As a new starter in 3mm/14.2 gauge I found your BRM article on Flockburgh particularly informative, especially the warts and all descriptions of the many traps and shortcomings which the 3mm novice will encounter. This has not put me off having a go, on the contrary, I now know what to be on the lookout for. Despite advice from other 3mm members that compensation and gauge widening is not necessary, I am reluctant to believe them having seen how temperamental (to me) some layouts are. I’ve already built some compensated wagons and am now moving on to the first loco, a Finney Smith GER J67 0-6-0.
What I would like to know is how you compensate your loco’s. Do you use the 4mm MJT hornblocks? How do you cut the holes? How do you fix the hornblocks and make the pivot. How do you split the con-rods?
I'll have to agree with you about compensation in 3mm scale 14.2 gauge. While there are people who say it's not necessary, I think they are wrong. Since my layout runs pretty well when I run a locomotive with a flexi chassis and not when it's a solid one, then to me the point is proved. While I can't claim to be the worlds greatest modeller, I am picky about running and locos that stall a lot and fall everywhere have no place in my stock box.
The photo shows the chassis of my 3mm scale Jinty before the wheels etc. were fitted. As you can see there are hornblocks fitted, which you correctly guessed are MJT ones. The only problem with them is that the guides are too deep for the smaller scale chassis. On some locos this can be ignored as the excess is hidden. If it isn't, a piercing saw along the top of the frames sorts the problem out after the chassis has been tested. The same saw is first used to hack square-ish inverted U-shaped holes in the frames themselves centre on the normal axle hole. Many chassis have half-etched guide marks for this.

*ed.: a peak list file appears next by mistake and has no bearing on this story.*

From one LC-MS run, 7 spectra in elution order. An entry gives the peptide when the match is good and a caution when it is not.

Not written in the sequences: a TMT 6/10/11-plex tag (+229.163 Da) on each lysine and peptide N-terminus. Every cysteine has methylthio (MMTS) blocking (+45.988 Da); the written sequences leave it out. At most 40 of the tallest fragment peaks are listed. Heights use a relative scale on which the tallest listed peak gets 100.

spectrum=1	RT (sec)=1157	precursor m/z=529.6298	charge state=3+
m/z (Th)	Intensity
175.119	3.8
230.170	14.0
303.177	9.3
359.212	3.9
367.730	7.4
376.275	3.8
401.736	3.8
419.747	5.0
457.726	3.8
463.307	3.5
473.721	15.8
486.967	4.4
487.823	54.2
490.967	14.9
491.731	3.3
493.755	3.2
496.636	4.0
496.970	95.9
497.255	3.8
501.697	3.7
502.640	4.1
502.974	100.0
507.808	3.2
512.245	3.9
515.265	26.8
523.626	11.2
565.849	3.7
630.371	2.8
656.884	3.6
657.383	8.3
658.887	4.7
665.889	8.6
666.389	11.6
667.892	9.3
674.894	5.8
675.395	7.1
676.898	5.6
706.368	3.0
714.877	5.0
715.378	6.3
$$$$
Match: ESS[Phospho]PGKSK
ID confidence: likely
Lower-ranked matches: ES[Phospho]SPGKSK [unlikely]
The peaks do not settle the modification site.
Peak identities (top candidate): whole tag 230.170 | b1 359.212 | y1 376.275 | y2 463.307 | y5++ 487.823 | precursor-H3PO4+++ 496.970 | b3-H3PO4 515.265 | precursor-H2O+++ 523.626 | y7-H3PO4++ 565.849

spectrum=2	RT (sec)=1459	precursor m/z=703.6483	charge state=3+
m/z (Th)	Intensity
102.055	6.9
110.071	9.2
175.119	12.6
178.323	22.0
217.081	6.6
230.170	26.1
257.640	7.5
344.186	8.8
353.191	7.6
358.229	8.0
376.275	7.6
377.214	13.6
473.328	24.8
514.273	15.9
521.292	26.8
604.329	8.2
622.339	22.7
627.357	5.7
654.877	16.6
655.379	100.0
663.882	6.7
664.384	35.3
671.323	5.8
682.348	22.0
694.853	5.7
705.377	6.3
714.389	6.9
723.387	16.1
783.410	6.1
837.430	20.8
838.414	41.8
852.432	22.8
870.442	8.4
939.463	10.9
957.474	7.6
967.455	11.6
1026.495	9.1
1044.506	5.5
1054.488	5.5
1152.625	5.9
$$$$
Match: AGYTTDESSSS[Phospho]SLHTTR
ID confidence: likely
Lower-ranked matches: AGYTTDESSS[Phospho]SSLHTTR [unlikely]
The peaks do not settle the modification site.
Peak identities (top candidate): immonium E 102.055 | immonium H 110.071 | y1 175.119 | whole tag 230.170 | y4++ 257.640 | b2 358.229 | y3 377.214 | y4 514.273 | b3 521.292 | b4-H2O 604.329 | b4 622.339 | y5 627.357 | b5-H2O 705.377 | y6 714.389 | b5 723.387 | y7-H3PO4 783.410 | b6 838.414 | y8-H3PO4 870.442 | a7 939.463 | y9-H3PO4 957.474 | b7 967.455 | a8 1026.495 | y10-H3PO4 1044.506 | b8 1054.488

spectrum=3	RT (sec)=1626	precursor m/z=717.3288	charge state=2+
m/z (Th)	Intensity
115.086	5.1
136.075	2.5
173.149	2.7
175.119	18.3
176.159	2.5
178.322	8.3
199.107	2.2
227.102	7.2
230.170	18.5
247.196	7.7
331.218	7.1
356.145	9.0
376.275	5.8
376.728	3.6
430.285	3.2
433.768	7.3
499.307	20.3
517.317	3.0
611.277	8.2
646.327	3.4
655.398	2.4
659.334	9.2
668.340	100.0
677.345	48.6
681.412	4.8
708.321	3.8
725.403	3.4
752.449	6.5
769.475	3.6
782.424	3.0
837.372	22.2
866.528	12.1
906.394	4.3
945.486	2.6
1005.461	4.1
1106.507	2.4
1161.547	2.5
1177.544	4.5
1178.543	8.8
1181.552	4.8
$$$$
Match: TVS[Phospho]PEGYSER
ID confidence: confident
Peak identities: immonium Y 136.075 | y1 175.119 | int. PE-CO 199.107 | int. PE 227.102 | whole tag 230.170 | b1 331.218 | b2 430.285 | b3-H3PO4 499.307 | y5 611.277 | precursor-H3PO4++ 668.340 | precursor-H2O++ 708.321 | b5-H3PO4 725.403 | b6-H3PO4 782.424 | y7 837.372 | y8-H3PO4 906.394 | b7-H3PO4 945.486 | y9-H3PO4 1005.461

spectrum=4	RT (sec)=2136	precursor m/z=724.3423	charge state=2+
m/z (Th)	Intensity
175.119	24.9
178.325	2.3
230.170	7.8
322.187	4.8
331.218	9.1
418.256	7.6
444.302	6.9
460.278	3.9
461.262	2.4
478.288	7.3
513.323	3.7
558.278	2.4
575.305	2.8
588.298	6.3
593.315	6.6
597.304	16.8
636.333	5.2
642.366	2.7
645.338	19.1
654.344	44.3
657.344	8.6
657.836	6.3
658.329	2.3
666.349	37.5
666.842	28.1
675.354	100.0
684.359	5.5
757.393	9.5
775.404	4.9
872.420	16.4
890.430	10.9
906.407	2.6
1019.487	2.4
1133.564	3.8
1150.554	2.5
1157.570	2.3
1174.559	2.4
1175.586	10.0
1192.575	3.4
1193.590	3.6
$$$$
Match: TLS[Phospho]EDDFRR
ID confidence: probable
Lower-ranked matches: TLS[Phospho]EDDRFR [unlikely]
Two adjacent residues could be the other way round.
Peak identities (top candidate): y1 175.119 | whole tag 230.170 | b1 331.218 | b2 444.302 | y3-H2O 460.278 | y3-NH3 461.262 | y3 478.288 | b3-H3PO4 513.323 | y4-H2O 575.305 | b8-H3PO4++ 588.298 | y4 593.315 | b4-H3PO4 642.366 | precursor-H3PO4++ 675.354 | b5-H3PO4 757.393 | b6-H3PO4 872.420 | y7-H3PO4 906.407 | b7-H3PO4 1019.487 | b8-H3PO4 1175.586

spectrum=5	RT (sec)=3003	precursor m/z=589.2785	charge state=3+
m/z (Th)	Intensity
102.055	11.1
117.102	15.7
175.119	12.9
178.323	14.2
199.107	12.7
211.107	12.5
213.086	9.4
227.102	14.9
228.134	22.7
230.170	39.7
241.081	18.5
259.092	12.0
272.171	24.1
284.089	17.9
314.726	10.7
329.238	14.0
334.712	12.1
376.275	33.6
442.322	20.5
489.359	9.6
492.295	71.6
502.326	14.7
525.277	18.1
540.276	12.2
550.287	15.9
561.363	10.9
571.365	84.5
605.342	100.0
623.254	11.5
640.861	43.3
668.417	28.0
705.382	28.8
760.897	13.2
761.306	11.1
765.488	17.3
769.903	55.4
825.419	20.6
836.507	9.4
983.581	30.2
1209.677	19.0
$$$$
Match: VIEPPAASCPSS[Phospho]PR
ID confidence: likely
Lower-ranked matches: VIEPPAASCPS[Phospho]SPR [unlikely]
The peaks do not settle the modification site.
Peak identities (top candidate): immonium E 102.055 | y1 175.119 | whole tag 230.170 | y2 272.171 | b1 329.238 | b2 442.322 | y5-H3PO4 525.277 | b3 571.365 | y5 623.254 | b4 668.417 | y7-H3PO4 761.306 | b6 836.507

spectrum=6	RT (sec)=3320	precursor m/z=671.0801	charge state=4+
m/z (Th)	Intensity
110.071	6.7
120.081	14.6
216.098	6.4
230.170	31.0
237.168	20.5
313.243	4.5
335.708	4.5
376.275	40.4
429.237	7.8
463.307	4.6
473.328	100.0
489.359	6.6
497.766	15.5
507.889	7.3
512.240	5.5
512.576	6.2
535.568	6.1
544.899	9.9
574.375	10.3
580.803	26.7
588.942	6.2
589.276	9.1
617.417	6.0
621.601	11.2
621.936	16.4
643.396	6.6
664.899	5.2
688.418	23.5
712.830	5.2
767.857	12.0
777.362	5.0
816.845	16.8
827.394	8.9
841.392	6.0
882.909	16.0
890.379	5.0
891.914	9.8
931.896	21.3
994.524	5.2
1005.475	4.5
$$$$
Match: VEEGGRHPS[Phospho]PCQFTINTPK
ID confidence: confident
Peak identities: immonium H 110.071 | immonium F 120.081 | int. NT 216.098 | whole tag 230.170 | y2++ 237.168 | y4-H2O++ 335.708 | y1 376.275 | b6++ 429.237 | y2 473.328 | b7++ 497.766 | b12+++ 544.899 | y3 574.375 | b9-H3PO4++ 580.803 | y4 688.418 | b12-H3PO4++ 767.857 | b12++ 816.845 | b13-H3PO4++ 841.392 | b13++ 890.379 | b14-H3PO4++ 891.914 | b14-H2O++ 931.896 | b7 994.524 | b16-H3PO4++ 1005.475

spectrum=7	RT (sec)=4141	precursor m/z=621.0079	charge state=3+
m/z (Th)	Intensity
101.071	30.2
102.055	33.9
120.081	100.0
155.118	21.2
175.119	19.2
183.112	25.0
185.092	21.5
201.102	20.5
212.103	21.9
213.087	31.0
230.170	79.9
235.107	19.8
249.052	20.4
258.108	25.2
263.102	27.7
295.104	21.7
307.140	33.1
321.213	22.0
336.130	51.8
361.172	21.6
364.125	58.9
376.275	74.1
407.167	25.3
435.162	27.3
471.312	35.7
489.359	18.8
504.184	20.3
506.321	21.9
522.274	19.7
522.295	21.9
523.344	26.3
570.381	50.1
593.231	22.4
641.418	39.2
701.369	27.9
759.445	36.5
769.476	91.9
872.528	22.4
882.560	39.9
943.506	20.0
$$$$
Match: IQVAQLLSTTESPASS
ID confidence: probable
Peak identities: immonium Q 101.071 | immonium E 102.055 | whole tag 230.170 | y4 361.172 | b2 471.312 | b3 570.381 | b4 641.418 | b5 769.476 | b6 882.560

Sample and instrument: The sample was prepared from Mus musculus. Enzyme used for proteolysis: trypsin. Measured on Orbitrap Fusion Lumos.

The pivot hole can be seen just below a frame spacer.- it's drilled after the frames are assembled. Ideally this is done on a pillar drill but accuracy doesn't seem hugely important so careful hand drilling has been OK in the past. It all depends how lazy I'm feeling.
Fitting is fiddly but not too difficult especially if you have a chassis jig. Use the con rods to set the spacing and small clips to hold the guides in place while they are tacked in place. Mind you when you look at my efforts, I'm probably not the best person to listen to. The chassis still works despite it !
One thing to watch - the faces of the hornblocks need to be filed a bit or they are too wide to allow the wheels to fit and get to gauge !
The pivot is a brass rod inside the tube. The tube fits between the frames with the rod extending through the sides. Soldering the rod and letting the tube rotate around it works well, or let the rod rotate in the hole. The beam, another bit of brass rod, is soldered perpendicular to the tube at a later point.
As for the rods, they are supplied ready split in most kits. The lamination's should allow for a joint to be made on the centre axle's crank pin. If this isn't the case, cut the front and back lamination's so the front one on the left overlaps the middle pin, and the rear one on the right does the same. I know it's not a proper forked joint but it's what most people do and works fine.
Hope this helps. Good luck with the kitbuilding. Finescale 3mm isn't the easiest thing in the world but it's worth the effort.
Final hint - if you haven't got it, track down a copy of the aged Iain Rice book on chassis building published by Wild Swan many years ago. It has some excellent diagrams to explain all this stuff.